Who will make tomorrow better?

"Good things come to those who work hard, and to those who take opportunities."

Jordyn Castor smiling in a crowd

Who will make tomorrow better?

"Good things come to those who work hard, and to those who take opportunities."

Jordyn Castor (’15, Engineering) has never let anything stop her from living life to the fullest.

Lifesaving acts performed at her birth in a neonatal intensive care unit left her completely blind. These events set in motion an unforeseen chain of events that would shape Jordyn’s life—and inevitably, to have a positive impact on the lives of others.

Receiving a computer in second grade changed Jordyn’s whole world. At 12 years old, she wrote her first program.

Now, armed with an MSU computer engineering degree, Jordyn is driving the creation of accessibility tools and advances for adults and children at Apple, Inc.’s headquarters in Cupertino, California.

A recent Mashable.com feature notes “this blind Apple engineer is transforming the tech world at only 22.” She is behind the accessibility of Apple’s Swift Playgrounds, an intro-to-coding program geared toward children and a tool long lacking for visually impaired users.

And while Jordyn’s ambitions began early in life, her hopes and plans for the future grew exponentially at Michigan State, thanks to the generosity of many.

As a student, Jordyn utilized MSU’s donor-supported Resource Center for Persons with Disabilities (RCPD) on a regular basis. There she received critical help, from textbooks hand-converted to Braille to assistance with navigating the campus and career advice.

“I can’t drive a car or fly a plane, but there is so much I CAN do,” Jordyn says. “Good things come to those who work hard and to those who take opportunities. Life is short and precious.”

In her time at MSU, Jordyn worked hard to qualify for merit-based scholarships, which made a clear difference for her. Without them, she would not have been able to achieve her goals, which included completing a summer internship on Wall Street.

“Donors made a huge difference in my academic life,” Jordyn says. “There would have been no way that I would have had the opportunities that I’ve been given without the help of scholarships.”

Full-ride scholarships: A difference maker

While donor-created scholarships vary in scope, endowed, full-ride scholarships help students take the fullest advantage of unique opportunities.

These scholarships—which typically cover tuition and housing, and other costs—free students from the burden of employment, which in turn allows them to devote more time to their studies, take on leadership roles, pursue additional academic areas or take part in extracurricular activities.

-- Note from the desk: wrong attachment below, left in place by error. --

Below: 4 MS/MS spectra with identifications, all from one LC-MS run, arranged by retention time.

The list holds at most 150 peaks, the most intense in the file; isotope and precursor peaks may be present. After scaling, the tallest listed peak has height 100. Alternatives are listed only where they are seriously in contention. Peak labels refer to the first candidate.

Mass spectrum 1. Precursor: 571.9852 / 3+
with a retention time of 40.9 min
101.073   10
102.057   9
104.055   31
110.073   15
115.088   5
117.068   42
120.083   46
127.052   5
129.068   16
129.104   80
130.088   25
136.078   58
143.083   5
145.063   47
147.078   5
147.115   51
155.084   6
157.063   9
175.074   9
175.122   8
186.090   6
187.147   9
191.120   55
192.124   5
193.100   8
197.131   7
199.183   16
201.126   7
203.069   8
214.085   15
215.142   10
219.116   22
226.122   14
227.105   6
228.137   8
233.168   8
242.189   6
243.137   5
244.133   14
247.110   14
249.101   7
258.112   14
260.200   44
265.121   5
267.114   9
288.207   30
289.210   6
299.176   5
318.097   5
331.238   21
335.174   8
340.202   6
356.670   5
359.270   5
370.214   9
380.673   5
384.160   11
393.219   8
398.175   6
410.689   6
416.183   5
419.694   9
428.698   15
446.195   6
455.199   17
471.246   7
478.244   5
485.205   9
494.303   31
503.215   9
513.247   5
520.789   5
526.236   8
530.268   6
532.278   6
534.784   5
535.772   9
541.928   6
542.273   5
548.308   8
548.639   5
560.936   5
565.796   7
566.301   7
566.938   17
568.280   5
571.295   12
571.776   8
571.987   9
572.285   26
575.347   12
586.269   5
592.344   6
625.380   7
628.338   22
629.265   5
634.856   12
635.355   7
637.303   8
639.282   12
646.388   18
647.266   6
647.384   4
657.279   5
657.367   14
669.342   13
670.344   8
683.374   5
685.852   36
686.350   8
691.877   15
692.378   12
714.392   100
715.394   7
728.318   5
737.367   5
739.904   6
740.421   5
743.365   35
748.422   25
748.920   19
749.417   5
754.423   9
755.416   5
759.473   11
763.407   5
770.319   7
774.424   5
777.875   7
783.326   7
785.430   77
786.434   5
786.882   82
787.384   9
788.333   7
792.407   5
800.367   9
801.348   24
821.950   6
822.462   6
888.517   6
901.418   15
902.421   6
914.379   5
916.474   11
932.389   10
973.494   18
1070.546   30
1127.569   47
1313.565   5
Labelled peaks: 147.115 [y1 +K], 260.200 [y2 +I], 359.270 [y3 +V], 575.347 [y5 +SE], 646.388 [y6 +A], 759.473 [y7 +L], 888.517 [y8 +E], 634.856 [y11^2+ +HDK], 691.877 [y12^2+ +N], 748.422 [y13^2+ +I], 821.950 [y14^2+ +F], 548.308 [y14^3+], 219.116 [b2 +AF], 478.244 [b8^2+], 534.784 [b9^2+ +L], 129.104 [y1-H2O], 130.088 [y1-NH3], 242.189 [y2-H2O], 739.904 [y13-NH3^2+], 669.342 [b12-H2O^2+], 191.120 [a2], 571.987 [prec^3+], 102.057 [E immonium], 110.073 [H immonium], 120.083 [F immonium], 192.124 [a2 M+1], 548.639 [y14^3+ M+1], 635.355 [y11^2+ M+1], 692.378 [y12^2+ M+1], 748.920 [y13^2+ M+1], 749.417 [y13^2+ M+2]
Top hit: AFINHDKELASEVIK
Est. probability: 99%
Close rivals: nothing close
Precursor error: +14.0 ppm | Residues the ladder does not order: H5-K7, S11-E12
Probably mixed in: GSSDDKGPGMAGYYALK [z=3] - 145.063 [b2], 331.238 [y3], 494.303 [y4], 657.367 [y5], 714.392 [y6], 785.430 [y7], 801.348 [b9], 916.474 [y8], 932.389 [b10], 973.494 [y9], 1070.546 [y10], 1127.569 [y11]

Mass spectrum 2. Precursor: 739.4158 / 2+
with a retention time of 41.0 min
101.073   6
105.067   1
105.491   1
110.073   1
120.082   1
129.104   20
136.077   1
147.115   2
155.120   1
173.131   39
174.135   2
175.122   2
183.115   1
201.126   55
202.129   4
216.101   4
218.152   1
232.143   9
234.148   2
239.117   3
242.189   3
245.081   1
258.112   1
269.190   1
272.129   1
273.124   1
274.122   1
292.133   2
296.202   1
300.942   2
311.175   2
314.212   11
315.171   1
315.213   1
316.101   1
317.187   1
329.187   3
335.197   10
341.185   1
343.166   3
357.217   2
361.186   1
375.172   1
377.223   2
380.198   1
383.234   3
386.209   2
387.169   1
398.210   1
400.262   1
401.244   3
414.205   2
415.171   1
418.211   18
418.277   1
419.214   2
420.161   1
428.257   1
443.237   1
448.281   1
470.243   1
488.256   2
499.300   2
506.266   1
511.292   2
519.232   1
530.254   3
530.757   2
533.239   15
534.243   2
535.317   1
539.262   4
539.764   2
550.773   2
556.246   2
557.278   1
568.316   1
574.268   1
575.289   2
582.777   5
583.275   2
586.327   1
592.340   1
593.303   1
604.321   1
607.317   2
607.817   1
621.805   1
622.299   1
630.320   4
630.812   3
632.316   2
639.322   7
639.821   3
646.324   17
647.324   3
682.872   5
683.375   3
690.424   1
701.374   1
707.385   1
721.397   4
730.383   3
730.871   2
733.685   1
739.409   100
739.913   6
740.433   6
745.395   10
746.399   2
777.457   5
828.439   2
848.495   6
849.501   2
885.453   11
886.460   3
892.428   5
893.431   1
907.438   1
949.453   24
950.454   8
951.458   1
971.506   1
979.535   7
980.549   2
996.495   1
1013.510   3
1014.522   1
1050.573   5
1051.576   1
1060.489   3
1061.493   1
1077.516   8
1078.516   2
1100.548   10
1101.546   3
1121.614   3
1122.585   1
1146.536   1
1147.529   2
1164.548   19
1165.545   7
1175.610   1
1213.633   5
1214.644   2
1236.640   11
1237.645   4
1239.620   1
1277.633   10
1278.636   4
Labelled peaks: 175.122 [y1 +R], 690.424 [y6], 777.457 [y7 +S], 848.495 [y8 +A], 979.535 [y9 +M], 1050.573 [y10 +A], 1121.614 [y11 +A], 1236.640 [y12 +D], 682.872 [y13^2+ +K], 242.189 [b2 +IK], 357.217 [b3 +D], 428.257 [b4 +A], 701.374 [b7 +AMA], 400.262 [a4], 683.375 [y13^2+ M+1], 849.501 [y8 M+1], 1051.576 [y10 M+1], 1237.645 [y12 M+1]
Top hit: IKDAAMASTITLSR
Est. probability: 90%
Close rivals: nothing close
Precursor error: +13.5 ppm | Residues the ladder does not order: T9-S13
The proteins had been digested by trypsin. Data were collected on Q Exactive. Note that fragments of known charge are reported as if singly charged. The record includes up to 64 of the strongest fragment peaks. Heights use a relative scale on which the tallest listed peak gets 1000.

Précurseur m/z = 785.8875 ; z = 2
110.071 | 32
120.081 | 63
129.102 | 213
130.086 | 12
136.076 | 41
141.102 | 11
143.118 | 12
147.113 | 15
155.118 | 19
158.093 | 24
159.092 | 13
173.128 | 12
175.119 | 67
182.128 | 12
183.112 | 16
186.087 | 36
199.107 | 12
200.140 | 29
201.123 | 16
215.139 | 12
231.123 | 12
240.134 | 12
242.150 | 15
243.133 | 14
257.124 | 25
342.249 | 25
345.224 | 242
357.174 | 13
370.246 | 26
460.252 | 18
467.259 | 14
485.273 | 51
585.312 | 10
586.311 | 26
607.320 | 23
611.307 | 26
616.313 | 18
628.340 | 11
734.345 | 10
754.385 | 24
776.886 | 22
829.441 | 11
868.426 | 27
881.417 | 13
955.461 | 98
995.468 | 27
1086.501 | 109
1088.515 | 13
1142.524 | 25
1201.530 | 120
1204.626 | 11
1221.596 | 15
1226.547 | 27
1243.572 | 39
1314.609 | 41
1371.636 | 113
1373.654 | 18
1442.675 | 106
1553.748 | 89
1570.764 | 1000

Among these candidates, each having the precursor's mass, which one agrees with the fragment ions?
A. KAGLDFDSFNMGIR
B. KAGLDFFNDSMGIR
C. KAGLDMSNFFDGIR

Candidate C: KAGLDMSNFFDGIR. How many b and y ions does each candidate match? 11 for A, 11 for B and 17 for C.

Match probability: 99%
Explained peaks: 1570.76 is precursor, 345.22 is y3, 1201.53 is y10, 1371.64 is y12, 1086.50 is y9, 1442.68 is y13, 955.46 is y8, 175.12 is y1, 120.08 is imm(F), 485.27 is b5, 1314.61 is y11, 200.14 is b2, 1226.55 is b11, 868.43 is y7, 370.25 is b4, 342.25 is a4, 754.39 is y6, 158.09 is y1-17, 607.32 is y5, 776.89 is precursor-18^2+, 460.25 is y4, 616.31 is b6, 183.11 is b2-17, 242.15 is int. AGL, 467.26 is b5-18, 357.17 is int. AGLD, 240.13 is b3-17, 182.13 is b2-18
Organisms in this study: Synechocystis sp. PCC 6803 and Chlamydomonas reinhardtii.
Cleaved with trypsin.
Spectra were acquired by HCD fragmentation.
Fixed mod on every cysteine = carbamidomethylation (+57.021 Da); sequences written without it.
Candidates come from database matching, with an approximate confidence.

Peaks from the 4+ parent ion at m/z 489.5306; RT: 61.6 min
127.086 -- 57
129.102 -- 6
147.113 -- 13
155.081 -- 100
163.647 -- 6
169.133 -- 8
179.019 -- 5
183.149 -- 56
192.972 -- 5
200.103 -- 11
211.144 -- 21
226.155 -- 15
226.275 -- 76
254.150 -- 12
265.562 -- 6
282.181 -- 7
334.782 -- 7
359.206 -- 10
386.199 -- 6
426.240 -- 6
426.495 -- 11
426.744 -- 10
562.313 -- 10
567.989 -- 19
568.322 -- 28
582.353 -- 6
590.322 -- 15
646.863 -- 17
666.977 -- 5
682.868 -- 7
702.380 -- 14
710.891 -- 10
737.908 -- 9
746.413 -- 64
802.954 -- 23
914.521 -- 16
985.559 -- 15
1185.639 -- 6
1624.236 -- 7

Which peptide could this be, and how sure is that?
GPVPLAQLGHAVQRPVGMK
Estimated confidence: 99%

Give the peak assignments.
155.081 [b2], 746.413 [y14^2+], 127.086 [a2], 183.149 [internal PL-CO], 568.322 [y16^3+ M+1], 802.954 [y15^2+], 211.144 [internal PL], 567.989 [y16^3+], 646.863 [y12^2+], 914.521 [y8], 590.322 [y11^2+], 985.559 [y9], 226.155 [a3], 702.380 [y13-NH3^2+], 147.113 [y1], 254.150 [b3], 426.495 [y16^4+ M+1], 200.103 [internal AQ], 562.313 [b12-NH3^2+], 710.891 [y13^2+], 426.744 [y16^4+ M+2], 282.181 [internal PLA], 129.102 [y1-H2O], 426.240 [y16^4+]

Full-ride scholarships also attract high-achieving, diverse students. Each year, between 1,200 and 1,500 high school seniors—invited based on exemplary academic credentials—sit for the Alumni Distinguished Scholar test at MSU. Only 20 are ultimately selected to receive full-ride scholarships. There are just a handful of other full-ride scholarship programs at MSU.

Jennifer Andrews, a 2015 College of Engineering graduate, chose MSU over offers from MIT and Princeton, in part because of the STARR Charitable Foundation scholarship which provided her with four years of full support. While a student, she pursued a very demanding materials science engineering program but also studied Russian. At graduation, she joined an elite leadership program with Emerson Electric Engineers in Romania.

“I could never have foreseen four years from the day I entered MSU, that I would be walking out and heading to Romania and places unknown,” she says. “Their (donor) support has completely enabled that. Because without it, I would not be here.”

Making tomorrow better

Every day, Spartans are making an impact in their communities across the state and around the world. The assurance that future generations of Spartans are as strong and prepared as the last lies with scholarship and fellowship support.

To learn more about the people who are paving the way for future generations of Spartans, read about alumnus Shashi Gupta, who, together with his wife Margaret, recently made a $2.5 million gift that created the Gupta Values Scholarship program.

For more information on making a gift to support scholarships and fellowships, contact Senior Director of Development Jennifer Bertram at bertram9@msu.edu or call (517) 432-7330.

Author: Sarah Wardell